To say that men and women are the same would be like grouping together apples and oranges. Sure, we are both mammals and they are both fruit, but aside from that, the differences are great. In fact, these inherent differences are what ultimately makes a man, a man, and a woman a woman, much like an apple is an apple, and, well, you get the idea. However, what would happen if an apple lost one of the defining characteristics that make it an apple? Would it still be an apple? Or an orange? Or, as is the point of this article, would a man be a man if he lost one of his defining characteristics?
So what makes a man a man? While the answer to this question can be answered in many different ways, for arguments let us boil it down to basic biology and say that perhaps the most defining characteristic of a man is the fact that unlike women, they have a penis. The penis is the male sex organ, reaching its full size during puberty. In addition to its sexual function, the penis acts as a conduit for urine to leave the body, but today, we will stick to the first part.
Throughout history, a great deal of importance was placed on male genitalia, more specifically, its ability to properly function. Men needed to produce heirs in order to maintain their bloodlines, and if they didn’t, the traditions of the families that got passed down from generation to generation would come to halt. In the past and even in the present, a great deal of self-worth rides on a male’s ability to reproduce, and when they can’t, it can have a very damaging psychological impact.
Erectile dysfunction, simply put, is the inability of a man to maintain an erection sufficient for satisfying sexual activity. This can be can be caused by any number of things including heart disease, high blood pressure, diabetes, obesity, metabolic syndrome and more. And while the causes can be varied, it is the psychological impact that is more standard.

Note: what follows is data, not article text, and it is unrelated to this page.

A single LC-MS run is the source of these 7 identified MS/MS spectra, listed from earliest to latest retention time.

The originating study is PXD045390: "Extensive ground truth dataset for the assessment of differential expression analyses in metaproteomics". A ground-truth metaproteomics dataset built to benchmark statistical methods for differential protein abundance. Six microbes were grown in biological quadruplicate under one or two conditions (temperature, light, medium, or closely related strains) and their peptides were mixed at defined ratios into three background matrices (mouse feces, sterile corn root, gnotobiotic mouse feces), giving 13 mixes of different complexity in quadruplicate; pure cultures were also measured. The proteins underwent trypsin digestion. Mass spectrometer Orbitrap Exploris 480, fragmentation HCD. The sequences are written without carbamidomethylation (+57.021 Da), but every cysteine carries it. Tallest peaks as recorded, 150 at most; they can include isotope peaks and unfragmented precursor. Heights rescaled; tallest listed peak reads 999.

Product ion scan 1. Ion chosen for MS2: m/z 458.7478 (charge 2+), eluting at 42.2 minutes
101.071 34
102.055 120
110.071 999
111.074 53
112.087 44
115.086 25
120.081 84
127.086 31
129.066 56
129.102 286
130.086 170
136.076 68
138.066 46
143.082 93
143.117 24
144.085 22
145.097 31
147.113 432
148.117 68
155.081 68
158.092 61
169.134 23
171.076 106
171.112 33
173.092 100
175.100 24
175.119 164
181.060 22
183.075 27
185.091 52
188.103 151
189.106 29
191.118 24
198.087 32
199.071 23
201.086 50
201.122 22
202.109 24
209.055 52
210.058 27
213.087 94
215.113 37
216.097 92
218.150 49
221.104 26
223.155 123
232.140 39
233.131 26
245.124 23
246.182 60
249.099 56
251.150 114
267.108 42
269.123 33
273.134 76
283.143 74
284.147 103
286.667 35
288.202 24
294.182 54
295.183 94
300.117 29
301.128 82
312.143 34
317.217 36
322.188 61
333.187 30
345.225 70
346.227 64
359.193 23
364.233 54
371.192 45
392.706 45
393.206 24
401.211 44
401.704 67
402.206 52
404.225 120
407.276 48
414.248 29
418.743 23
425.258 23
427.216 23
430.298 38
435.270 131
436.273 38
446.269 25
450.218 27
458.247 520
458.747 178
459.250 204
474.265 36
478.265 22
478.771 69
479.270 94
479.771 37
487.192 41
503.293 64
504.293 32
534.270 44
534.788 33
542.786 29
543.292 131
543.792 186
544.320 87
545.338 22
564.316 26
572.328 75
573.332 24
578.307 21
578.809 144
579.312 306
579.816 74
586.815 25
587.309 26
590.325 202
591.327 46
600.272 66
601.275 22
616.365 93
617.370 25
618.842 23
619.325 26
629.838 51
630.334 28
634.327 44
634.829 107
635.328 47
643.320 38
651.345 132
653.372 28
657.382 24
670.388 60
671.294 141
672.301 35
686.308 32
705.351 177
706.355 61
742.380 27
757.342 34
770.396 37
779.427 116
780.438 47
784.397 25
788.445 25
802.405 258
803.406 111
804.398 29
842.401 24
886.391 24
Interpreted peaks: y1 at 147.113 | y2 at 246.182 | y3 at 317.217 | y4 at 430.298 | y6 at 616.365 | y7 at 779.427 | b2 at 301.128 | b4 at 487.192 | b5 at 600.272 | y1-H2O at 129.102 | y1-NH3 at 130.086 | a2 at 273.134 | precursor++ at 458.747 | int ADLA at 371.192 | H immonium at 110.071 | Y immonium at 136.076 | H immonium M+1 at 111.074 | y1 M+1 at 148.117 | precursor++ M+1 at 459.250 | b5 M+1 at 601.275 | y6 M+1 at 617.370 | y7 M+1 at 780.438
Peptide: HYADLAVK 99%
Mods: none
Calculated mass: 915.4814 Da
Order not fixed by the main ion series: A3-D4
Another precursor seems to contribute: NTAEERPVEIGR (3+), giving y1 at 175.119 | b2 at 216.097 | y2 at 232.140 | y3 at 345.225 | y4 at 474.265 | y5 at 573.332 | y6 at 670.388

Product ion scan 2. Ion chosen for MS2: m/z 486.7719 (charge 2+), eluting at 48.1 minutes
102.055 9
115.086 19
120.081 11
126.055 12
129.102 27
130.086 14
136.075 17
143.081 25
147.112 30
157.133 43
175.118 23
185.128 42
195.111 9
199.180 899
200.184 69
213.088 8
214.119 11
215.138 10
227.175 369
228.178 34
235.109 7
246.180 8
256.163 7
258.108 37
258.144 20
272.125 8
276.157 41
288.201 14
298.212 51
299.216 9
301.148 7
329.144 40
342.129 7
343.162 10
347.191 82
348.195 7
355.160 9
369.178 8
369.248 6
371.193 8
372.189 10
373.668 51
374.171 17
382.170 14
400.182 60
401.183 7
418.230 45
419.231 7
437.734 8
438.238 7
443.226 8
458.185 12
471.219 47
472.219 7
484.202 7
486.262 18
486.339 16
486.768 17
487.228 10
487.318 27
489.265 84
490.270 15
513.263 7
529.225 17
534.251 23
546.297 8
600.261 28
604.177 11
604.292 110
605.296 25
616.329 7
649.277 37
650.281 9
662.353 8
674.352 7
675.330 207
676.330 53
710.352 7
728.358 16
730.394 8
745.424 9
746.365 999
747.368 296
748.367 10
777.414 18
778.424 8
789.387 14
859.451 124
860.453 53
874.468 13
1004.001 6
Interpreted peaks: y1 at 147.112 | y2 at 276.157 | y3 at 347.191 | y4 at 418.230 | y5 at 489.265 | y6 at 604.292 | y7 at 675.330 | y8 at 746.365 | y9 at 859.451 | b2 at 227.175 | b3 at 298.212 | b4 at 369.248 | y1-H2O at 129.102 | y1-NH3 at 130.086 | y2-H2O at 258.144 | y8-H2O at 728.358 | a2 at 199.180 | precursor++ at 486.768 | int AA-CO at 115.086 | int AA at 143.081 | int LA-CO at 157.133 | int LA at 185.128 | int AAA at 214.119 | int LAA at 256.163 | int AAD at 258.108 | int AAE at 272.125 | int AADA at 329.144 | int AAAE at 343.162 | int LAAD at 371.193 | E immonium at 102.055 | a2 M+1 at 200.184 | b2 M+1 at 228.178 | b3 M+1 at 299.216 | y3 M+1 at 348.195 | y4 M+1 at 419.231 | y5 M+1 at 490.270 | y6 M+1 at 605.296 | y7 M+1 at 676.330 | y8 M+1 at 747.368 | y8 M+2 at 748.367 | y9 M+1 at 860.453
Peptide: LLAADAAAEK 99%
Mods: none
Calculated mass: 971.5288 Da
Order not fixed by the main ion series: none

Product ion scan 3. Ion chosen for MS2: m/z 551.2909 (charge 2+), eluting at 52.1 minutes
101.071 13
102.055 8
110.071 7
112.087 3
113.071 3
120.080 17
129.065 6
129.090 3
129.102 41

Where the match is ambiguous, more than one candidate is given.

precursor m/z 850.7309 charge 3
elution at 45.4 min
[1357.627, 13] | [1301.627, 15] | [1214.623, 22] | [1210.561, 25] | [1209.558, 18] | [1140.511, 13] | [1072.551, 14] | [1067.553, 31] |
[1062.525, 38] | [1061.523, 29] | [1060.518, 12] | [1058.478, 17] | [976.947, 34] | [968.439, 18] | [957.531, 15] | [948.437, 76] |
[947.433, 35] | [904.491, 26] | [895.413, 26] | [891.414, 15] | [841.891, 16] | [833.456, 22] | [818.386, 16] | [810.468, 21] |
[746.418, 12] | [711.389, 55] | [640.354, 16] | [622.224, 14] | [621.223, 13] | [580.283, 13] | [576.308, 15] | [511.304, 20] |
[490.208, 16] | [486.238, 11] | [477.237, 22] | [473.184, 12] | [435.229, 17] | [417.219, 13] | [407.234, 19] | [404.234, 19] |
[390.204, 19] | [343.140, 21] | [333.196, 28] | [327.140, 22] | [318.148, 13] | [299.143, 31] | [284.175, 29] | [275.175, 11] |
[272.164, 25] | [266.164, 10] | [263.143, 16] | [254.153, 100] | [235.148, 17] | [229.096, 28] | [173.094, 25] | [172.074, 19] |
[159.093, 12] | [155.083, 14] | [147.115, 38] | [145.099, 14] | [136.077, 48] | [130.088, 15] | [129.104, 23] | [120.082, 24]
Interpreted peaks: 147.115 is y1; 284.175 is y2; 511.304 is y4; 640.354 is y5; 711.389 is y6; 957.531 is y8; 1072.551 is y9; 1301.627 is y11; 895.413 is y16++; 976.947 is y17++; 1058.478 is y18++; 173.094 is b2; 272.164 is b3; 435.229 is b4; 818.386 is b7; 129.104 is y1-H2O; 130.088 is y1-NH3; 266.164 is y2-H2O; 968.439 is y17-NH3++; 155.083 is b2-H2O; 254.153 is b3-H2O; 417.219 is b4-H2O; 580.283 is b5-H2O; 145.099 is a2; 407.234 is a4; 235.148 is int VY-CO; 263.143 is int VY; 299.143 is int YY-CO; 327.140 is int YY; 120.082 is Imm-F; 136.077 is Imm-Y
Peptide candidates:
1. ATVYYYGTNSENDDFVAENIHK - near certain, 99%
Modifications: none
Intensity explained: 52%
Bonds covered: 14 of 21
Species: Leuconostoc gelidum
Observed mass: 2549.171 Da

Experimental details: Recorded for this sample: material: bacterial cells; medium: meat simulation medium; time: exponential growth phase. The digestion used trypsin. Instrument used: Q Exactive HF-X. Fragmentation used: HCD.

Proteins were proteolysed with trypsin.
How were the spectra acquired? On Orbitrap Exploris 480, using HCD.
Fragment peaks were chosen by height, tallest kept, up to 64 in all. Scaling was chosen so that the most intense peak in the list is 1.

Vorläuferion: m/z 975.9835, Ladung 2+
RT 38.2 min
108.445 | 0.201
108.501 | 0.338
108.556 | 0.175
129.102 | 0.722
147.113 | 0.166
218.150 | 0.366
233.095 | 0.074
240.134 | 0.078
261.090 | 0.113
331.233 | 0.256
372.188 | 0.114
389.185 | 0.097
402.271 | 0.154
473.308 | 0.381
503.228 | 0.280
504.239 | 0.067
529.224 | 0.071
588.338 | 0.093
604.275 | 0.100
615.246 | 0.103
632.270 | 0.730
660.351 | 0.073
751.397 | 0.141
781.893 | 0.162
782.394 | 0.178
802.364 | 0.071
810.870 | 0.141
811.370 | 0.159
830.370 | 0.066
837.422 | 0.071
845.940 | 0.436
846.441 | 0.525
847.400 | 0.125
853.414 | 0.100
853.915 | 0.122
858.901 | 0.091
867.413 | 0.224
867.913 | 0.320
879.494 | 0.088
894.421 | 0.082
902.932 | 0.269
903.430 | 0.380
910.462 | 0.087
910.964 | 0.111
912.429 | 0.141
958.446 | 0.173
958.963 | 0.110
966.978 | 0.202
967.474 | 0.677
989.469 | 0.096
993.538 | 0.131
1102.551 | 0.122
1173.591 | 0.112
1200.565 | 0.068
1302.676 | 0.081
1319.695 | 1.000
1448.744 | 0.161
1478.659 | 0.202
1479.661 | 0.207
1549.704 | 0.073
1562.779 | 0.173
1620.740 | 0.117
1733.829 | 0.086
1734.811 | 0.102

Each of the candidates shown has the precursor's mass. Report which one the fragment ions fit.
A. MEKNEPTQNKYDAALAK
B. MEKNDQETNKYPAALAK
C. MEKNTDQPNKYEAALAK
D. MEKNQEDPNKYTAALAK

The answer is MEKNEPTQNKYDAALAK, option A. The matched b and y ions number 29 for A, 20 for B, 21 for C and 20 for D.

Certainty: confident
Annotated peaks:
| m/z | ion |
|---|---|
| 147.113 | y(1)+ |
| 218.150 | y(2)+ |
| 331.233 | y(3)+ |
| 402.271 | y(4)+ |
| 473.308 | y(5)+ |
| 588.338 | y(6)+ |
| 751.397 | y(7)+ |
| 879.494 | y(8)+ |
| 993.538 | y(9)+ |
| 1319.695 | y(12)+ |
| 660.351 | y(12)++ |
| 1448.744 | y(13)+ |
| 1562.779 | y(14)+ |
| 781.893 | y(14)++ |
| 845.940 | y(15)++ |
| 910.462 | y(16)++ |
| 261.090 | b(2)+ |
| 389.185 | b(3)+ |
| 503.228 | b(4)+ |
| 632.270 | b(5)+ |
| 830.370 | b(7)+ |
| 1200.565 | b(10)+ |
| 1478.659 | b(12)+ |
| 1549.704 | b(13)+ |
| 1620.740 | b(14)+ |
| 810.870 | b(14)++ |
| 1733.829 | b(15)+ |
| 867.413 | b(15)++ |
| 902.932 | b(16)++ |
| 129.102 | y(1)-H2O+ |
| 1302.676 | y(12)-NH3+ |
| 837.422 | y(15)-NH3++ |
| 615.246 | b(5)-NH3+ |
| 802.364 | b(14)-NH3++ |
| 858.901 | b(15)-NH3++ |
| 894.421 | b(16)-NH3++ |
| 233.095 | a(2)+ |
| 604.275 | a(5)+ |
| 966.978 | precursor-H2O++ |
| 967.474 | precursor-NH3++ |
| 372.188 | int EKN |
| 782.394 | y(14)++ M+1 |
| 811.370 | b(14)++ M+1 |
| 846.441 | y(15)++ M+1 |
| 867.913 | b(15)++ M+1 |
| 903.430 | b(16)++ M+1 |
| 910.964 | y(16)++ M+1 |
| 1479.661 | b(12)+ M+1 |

Most men who experience erectile dysfunction typically share similar feelings – a sense of insecurity about oneself, low self-esteem, sadness, depression, anger, aggression, shame, and guilt. And it isn’t only the affected male that can experience this negative mental impact, for their partners can as well.
Often the partners of men with erectile dysfunction report guilt about not being able to arouse their partners, a feeling of helplessness, rejection, confusion, frustration, fear, worry and insecurity are all common place. And from a relationship point of view, when one partner suffers from erectile dysfunction, it can easily throw the entire relationship into a tailspin that can be difficult to get out of. Which begs the question, what can be done about it?
While modern medicine is certainly on the forefront of “curing what ails us,” and most of us have probably heard of that magical, little blue pill, many men have been joining the global trend of looking towards natural and less invasive products to help them. And when it comes to natural, few things are as readily consumed, available, and noninvasive like food.
Eating is something we all do, so why not take advantage of an already existing practice by turning it into something that helps us more and in different ways than it already does?
Keeping that in mind, allow us to present to you some common foods, backed by science, that can help you with erectile dysfunction, as well as some tips for including them into your daily diet. And remember, just because you don’t experience erectile dysfunction now, doesn’t mean you won’t later, which makes get a head start on making these foods part of your diet that much more important.
According to one recent study, supplementing with niacin or vitamin B3 helps relieve erectile dysfunction in men with high cholesterol. Researcher Dr. Chi-Fai Ng of The Chinese University of Hong Kong stated, “The exciting thing about this finding is that niacin is a very old drug and the safety of it is quite well-documented. Basically, it’s just a vitamin, and so this would be a very simple way to improve erectile function.”
So what foods are filled with niacin? Grass-fed beef, green peas, tuna, liver, mushrooms, peanuts, chicken, and of course turkey, which has over 100 percent of the daily value. While turkey is a staple around Thanksgiving and other holidays, it is truly a versatile protein that can be enjoyed year round.
Most grocery stores sell a variety of turkey, not just your standard whole one. Ground turkey can be used for meatballs, sauces, and burgers, turkey breast instead of chicken, and our favourite, turkey wings, prepared to your liking. Plus, turkey is typically less expensive than chicken - an added bonus!